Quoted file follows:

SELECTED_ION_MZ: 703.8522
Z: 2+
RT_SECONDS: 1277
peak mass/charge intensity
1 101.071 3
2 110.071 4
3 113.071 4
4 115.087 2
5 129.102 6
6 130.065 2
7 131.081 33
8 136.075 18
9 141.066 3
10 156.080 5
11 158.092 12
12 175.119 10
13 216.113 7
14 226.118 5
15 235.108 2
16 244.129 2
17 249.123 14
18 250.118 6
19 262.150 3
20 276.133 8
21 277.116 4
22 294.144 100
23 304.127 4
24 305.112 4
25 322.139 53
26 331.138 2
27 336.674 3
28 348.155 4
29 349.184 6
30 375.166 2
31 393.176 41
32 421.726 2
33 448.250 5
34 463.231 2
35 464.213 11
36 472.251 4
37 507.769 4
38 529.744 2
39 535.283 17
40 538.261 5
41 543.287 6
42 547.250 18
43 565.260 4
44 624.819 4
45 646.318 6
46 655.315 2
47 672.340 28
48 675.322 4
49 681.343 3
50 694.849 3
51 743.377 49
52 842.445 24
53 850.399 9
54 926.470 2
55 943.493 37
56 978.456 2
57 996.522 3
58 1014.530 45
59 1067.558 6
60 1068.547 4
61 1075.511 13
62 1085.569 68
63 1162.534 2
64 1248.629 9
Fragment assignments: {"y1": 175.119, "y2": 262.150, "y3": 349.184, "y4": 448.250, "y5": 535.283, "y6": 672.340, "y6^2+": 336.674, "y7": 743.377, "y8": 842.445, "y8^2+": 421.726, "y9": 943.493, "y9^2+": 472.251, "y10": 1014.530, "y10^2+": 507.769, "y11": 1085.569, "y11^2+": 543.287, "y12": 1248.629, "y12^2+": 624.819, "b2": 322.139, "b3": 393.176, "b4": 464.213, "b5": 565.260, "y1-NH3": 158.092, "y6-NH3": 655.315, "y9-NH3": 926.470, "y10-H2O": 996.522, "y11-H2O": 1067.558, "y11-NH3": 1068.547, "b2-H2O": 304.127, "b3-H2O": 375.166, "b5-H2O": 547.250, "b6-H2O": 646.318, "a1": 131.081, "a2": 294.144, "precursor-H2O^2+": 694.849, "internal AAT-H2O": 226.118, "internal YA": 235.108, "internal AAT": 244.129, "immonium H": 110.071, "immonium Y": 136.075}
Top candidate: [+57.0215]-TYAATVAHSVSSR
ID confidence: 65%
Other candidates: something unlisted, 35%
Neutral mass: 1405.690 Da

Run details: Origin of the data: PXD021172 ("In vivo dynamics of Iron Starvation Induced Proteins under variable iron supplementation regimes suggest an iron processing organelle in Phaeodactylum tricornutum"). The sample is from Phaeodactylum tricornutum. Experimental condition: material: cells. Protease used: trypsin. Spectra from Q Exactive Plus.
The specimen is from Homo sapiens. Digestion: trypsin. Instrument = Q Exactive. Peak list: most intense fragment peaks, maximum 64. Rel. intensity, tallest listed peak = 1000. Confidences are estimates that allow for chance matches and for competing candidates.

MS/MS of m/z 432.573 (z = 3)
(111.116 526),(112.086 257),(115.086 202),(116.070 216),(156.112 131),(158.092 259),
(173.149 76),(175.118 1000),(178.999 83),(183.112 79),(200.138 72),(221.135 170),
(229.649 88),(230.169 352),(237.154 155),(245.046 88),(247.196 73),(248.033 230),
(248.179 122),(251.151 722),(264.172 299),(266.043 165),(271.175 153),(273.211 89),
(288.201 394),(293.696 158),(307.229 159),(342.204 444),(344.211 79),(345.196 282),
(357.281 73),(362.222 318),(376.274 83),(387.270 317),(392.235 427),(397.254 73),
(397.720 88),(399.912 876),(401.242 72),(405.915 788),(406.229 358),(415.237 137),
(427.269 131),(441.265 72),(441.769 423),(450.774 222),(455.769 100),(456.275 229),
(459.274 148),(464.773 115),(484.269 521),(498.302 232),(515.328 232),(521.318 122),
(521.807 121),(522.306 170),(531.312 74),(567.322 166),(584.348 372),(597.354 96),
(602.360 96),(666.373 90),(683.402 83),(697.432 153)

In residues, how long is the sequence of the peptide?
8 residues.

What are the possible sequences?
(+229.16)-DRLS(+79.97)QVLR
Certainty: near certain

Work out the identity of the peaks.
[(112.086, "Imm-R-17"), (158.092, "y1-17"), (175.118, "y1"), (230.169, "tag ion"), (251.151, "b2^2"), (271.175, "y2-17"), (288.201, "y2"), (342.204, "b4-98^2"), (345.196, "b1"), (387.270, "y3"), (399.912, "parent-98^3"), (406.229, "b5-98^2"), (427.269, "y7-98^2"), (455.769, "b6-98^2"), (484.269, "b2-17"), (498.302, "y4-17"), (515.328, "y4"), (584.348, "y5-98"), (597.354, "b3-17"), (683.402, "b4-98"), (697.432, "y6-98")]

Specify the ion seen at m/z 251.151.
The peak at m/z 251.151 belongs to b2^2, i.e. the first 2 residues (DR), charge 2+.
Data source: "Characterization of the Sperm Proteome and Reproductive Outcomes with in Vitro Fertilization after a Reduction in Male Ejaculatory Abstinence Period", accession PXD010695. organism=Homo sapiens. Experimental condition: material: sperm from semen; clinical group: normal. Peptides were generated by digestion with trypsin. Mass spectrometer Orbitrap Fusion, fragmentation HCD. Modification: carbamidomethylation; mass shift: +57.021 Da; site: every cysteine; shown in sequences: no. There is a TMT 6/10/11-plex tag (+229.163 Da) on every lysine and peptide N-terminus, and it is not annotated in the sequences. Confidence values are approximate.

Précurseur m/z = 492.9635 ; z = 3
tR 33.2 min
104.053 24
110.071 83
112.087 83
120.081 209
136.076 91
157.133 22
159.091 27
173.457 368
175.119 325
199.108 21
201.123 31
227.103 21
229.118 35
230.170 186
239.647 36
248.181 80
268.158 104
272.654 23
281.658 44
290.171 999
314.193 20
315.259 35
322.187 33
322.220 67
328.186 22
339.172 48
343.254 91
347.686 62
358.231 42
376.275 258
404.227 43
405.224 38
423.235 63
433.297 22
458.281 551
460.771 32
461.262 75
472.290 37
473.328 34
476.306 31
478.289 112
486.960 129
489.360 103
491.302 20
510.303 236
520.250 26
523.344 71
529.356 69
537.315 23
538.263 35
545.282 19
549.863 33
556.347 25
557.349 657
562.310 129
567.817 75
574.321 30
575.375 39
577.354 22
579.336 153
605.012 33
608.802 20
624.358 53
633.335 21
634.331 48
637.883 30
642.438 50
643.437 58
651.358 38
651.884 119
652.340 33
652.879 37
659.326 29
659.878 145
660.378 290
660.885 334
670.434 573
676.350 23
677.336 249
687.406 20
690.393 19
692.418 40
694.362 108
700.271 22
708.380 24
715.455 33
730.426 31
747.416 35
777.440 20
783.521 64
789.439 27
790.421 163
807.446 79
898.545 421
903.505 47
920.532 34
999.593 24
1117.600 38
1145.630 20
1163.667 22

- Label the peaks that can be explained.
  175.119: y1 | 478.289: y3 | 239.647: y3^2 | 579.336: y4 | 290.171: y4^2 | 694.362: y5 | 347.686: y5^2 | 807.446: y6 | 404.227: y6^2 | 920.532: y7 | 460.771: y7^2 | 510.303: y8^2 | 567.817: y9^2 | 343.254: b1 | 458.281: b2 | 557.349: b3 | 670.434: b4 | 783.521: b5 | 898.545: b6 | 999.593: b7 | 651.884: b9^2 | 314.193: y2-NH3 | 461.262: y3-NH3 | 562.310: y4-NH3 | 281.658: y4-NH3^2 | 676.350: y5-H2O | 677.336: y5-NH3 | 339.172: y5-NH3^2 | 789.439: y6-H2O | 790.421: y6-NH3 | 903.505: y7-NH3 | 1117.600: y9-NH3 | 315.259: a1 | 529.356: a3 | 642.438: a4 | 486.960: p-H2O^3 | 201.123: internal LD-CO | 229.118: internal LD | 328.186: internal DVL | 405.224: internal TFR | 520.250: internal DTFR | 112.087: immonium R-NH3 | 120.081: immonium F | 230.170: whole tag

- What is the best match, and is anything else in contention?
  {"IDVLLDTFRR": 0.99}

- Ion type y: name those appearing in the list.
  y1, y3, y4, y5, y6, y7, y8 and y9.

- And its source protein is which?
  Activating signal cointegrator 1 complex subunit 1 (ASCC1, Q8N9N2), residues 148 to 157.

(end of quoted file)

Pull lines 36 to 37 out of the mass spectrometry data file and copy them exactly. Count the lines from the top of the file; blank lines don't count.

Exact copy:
32 421.726 2
33 448.250 5